Zetsuen to Tempest – 21

Zetsuen 21-15 Zetsuen 21-21 Zetsuen 21-35

Gods, there are times I really love BONES.  Thank goodness there are still folks in the anime business who care this much.

Zetsuen no Tempest may be last in my my list of tags, but it’s rapidly climbing towards the top echelon of recent anime.  I’ll spoil any suspense now – this is going to be in my Top 10 list for 2013.  There hasn’t been an anime year with 10 better shows since I’ve been a fan – not even 2007, though it’s close – and there’s pretty much zero chance 2013 will come near that mark.  I don’t value uniqueness above all other qualities – I’ll take a great formula series over a good trail-blazer any day – but the fact that Zetsuen is so unlike any other series of the last few years is undeniably another feather in its cap.

What we see in this episode is really a celebration of the BONES way of doing business – although as I’ve said in the past, this is also a show that reminds me a lot of the ones Gonzo used to do when they were at the height of their powers (it’s become fashionable to forget just how great Gonzo was in the early-to-mid 2000’s).  This is very much a series of that time, which was a very strong period indeed for anime; yet it’s also timeless, a celebration of Shakespeare and opera and any artist who dares to dream big and credit the audience enough to trust that they’ll let the grandiosity wash over them and embrace it.  That’s a good encapsulation of the BONES creative philosophy in general terms, and this is a series that proves to my satisfaction (along with the criminally underappreciated Eureka Seven: Astral Ocean) that BONES is still among the very best in the business at being themselves.

The philosophical struggle between The Tempest and Hamlet continues apace as the spine that runs through Zetsuen no Tempest, and more than ever it becomes clear just how much everyone has been dancing to Aika’s tune from the beginning.  She’s the one who introduced those plays into the mix in the first place, after all.  From the comedy, she offers the following words:

Which shall be shortly, single I’ll resolve you,  

Which to you shall seem probable, of every 

These happen’d accidents; till when be cheerful And think of each thing well.  

Come hither, spirit. Set Caliban and his companions free. Untie the spell.

What a magnificence the battle – if you can call it that – between the two mages was.  Truth be told, there are holes I could pick in this scenario’s consistency if I wanted to – the logic of this world really isn’t 100% foolproof.  But what would be the purpose of that, when we’re given such a marvelous display of theatrics?  The music, the stunning hand-drawn animation in the duel, Aika’s preposterously grandiose behavior – as always, Zetsuen is not a show to be watched so much as one to be experienced.  BONES always packs too much plot and too many ideas into their more ambitious series, but rarely have they had material so well-suited to it as they do here.  And even if Aika’s reasoning doesn’t really hold up (and I have some serious issues with her theory on why her death is the only way the Tree of Genesis can be defeated) I don’t much care, because of the seemingly endless supply of style and atmosphere the series provides.

The fact is, of course, that Aika pretty much owns Hakaze in every way possible.  Reading between the lines of her side of the conversation with Hakaze, it seems as if Evangeline’s alien theory might be pretty close to the mark.  In any event it does seem as if the Tree of Genesis’ primary function is to test civilizations’s fitness to survive, and the Tree of Exodus’ is a sort of field-leveller to give the humans a chance to prove they’re worthy of continuing on.  Seen through this lens, the power of Exodus is merely an extension of the power of Genesis – two sides of the same coin – and Aika is free to access it more or less at will, while Hakaze plays under a very strict set of rules (if so, why can’t Aika just defeat the Tree of Genesis under his own powers?  Oh well, why even ask…).  That of course gives Aika an insurmountable advantage over Hakaze, an after their fascinating conversation in which she plays the role of detective, murderer and victim in her own case, she puts Hakaze to sleep and returns to her mansion to set the stage for the future.  In the painful moment of discovering that she’s too late, Hakaze fittingly turns to the words of the tragedy:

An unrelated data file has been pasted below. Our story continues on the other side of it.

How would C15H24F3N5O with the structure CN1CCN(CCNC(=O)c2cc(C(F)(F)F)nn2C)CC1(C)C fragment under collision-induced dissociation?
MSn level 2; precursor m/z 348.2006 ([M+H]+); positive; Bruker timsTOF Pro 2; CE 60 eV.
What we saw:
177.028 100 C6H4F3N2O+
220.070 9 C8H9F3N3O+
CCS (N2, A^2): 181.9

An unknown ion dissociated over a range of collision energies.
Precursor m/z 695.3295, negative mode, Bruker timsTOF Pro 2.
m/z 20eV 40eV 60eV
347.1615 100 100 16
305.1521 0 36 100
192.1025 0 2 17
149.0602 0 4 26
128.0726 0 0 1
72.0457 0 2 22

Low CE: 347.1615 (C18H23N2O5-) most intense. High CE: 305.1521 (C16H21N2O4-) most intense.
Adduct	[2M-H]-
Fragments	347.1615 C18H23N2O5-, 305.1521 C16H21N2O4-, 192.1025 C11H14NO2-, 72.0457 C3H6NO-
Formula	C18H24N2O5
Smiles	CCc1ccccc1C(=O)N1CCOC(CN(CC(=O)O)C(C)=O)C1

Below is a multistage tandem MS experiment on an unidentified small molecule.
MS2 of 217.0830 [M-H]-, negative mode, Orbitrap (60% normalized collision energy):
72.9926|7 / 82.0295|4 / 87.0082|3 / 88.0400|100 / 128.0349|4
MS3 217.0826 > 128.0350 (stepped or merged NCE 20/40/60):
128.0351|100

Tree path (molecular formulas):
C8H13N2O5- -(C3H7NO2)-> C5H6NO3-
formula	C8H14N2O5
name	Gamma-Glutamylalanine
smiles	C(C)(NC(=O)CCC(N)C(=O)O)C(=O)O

The time is out of joint. / O cursed spite!
That ever I was born to set it right!

The tug of war continues, and Hamlet’s words reflect Hakaze’s frustration – the realization that all along she’s been nothing but a tool of fate, a cog in a machine within which the power to change events is seemingly only illusory, even for one as powerful as she.  A theme we see, over and over, is the irrationality of the human animal – time and time agin characters proclaim that they don’t give a fig for the fate of the species, only their selfish feelings about those they love.  Aika is by no means immune to this: she states as her primary reason for killing herself that she doesn’t want Yoshino and Mashiro to suffer the fate that will befall civilisation if the Tree of Genesis isn’t defeated.  Samon stands out as the one character who seems to at least try and see the forest for the trees (I apologize for that), but in every instance he’s helpless against a tide of impulsiveness and passion that he seems quite unable to understand.

There’s something to be said for the notion that in the end, the power of love might just trump all the world’s logic and those who try and act based on it.  Aika’s letter to Mashiro and Yoshino contains information that hasn’t been disclosed to us yet, but it seems indisputable from her inner monologues that she sincerely loves both Yoshino and Mashiro (especially the former) and there’s something rather touching about the lengths the characters in this series are willing to go to for those they care about – even if I quite sympathize with Samon’s perspective in the larger sense.  I’m not remotely convinced, though, that Aika is irrevocably dead (if indeed at all), given her powers and the degree of nonchalance she showed about the prospect.  Not to mention the matter of Hanamura’s still unseen girlfriend, and what a convenient position that would be from which to influence events from beyond the grave (and the fact that Hakaze has conveniently given Aika the knowledge of who the “backup” Mage of Exodus is to be).  There’s still a lot of hell to be paid before we find out once and for all whether Zetsuen no Tempest is a tragedy or a comedy, and given what we know of Fuwa Aika I can’t imagine she isn’t going to be directly involved in dishing it out.